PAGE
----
Vaccination against mpox - two individuals recently tested positive for mpox in Ottawa. Details
Rat Control Measures Rats are common pests that can damage property, contaminate food, and spread disease, so it’s important to prevent infestations. By-law and Regulatory Services within the Emergency and Protective Services department (EPS), the Public Works and Environmental Services department (PWES), and Ottawa Public Health (OPH) work collaboratively in responding to rat and rodent control issues. The first step to deal with rat issues is to contact 311. If the rat issue is on public property, including in sewers, a Service Request will be issued to PWES. If the issue is on private property, 311 will issue a Service Request for a Property Standards review from By-Law and Regulatory Services. Bylaw and Regulatory Services administers the Property Standards By-law, which requires that residential and non-residential properties be maintained free of vermin, including rats and rodents. The role of Ottawa Public Health (OPH) is largely educational in nature. OPH provides advice and guidance to those experiencing a rodent infestation on their property or in their home. As well, rodent issues are addressed during regular public health inspections conducted at inspected facilities located in your neighborhood, including restaurants, grocery stores, corner stores, etc. On the OPH website, you will find a Rat Control page with resources and advice on how best to protect your property and home from rats and other rodents, including a guide for property owners and tenants, Preventing Rats on Your Property. This material is available in French, English, Somali and Arabic and make use of pictures and information to help you understand the steps that can be taken to address the rat issue. Residents can call 613-580-6744 and speak with a Public Health Inspector to discuss the educational material located on our website. Implementing control measures on one’s own property is the responsibility of the property owner. The owner is recommended to refer to the educational guidance on our website and may elect to hire a professional pest control company for assistance. COVID-19 Vaccine Effective July 7, 2023, the Ministry of Health recommends individuals aged five years and older should consider delaying their COVID-19 booster until Fall 2023, as respiratory season commences, to maximize protection against COVID-19 outcomes when peak circulation of the virus is expected. For more information, visit COVID-19 vaccine.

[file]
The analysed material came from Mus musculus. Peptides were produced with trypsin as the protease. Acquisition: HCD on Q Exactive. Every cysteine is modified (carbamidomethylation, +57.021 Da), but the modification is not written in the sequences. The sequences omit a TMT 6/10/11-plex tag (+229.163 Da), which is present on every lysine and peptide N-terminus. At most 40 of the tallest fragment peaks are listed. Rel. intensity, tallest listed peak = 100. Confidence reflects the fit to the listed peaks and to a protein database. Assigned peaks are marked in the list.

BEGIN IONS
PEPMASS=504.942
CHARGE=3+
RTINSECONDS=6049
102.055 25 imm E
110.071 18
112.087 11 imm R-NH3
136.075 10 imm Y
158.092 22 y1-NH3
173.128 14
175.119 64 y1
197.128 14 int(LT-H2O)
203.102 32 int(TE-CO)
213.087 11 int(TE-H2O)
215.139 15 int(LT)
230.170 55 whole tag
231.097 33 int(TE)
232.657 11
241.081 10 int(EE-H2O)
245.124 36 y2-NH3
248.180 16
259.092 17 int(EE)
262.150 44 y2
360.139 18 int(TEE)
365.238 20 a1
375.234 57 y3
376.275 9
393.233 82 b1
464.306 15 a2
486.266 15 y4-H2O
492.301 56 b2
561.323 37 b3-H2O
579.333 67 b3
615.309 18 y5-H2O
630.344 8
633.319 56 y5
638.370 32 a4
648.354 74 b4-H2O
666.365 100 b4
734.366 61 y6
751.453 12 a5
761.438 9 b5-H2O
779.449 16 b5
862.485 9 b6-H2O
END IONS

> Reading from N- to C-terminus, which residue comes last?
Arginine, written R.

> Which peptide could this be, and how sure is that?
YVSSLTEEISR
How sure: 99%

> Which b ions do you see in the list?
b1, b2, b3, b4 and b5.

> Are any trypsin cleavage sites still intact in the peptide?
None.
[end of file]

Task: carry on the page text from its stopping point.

June 29, 2023 Outdoor Air Quality and Special Events Smoke from forest fires in northern Ontario and Quebec have been affecting air quality in Ottawa. Depending on the evolution of the situation, wildfire smoke may continue to affect air quality in Ottawa throughout the summer. Air pollutants can be harmful to health. There are simple steps that everyone can take to protect themselves when air quality is poor, including:
Downloading the WeatherCAN app to your mobile device to stay informed of all weather alerts, and
What is the AQHI? The Air Quality Health Index (AQHI) is a scale that describes regional air quality and what it means to your health. The scale is numbered from 1 to 10+ and shows the relative health risk associated with the air pollution level in the community. The higher the value of the AQHI the greater the risk and the need to take precautions. What happens when the AQHI is high? When the AQHI is 7 or greater (high) for 1 hour or more, or if the AQHI has not reached the high risk category but there is an air quality concern for a particular area that is expected to last for at least three hours, Environment and Climate Change Canada (ECCC) and the Ontario Ministry of the Environment, Conservation and Parks (MECP) will jointly issue a Special Air Quality Statement or a Smog and Air Health Advisory. When an alert has been issued by ECCC and MECP, Ottawa Public Health notifies service providers of vulnerable residents and provides standard information on precautions. OPH also amplifies ECCC and MECP messaging to the public via social media. Planning outdoor activities when air quality is poor Residents may wonder how outdoor activities and events may be affected by air quality. Just as outdoor events and activities may be rescheduled due to thunderstorms or extreme heat, organizers should consider air quality when making decisions about events, including the types of activities offered, and whether to reschedule. For example, organizers of outdoor sporting events should take the AQHI into consideration because of the greater risk from outdoor physical exertion when air quality is poor. Everyone can take steps to reduce their health risk when air quality is poor:
Check the AQHI every day to find the air quality forecast for Ottawa.
Avoid strenuous outdoor work, exercise, and playtime.
Stay indoors in a cool, well-ventilated place and plan indoor activities for children.
If you experience symptoms such as tightness in your chest, wheezing, or shortness of breath, seek medical attention.
People who must be outside for extended periods of time in smoky or dusty air may benefit from a well-fitting respirator type mask (such as a NIOSH certified N95 or equivalent respirator) that does not allow air to leak through small openings between the mask and face.
Find more information on OPH’s Outdoor Air Pollution webpage. Residents who have questions about the impact of poor air quality on their health can call the OPH at 613-580-6744 (TTY: 613-580-9656). Connect with us on Facebook, Twitter and Instagram.
June 23, 2023